Special topics courses for Spring 2013
LANG 400 / WOST 377:
Monsters, Female and Otherness in French Literature
What is a monster? Why are humans so fascinated by the monstrous and why do these creatures continue to influence fiction and modern media? There are written accounts of the monstrous dating back to early Viking sagas, Ovid’s Metamorphoses (8th Century) and medieval tales such as Marie de France’s Lais (12th Century), as well as in present films and media such as Luc Picard’s film Babine (2008), Lady Gaga’s The Monster Ball Tour (2009-2011), HBO’s True Blood (2008-2011), and the new French animated film Un monstre à Paris (2011).
Throughout the centuries, the monster has been defined in many different ways: from an anomaly to a hybrid identity. It becomes apparent that the definition of the monster is constantly evolving, changing and shifting through time in any given society. The goal of this course is to understand monstrosity and how it affects our understanding of the feminine and the otherin a French context. Using discourse on femininity, otherness, freaks and freakery, and monstrous space, this course will examine works by famous French authors such as: Marie de France, Alexandre Dumas, Guy de Maupassant, Théophile Gautier, and Victor Hugo. The course will also explore film by famous cinematographers such as Jean Cocteau, Jean Delannoy, and Christophe Gans. Through these texts and films, the course seeks to explore the monster as a cultural product in terms of the marginal character or the other, and what it signifies in today’s society and culture.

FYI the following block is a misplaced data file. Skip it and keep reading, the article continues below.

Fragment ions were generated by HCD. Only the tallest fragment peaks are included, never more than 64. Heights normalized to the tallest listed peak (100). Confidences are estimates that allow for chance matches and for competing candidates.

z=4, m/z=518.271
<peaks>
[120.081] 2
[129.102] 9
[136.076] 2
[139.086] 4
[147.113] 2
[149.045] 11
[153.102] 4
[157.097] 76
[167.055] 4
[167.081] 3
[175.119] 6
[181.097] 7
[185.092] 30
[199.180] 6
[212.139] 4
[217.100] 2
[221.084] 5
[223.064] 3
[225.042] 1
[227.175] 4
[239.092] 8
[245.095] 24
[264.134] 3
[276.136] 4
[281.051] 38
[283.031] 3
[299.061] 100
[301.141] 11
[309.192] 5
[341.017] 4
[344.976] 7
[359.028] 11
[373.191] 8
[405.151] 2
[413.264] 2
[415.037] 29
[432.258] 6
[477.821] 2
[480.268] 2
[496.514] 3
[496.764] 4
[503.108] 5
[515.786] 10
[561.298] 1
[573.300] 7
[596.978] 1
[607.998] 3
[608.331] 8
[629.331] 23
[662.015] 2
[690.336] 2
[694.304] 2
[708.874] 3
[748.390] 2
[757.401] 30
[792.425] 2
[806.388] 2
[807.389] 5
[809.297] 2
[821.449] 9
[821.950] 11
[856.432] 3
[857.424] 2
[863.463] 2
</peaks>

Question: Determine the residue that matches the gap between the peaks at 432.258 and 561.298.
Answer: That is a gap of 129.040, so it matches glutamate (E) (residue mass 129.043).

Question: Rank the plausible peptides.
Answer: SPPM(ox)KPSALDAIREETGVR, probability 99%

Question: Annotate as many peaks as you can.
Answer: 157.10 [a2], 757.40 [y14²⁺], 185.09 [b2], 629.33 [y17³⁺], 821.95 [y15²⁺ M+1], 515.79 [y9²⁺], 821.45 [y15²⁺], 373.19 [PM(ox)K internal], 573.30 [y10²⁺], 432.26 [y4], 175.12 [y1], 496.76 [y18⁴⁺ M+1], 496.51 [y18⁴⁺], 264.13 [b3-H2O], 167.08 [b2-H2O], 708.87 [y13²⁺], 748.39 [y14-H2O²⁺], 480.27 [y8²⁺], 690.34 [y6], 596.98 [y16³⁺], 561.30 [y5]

Course will be taught in English, but students can do work in French to count towards their major/minor.
Course taught by Cynthia Jones, MA Cynthia.firstname.lastname@example.org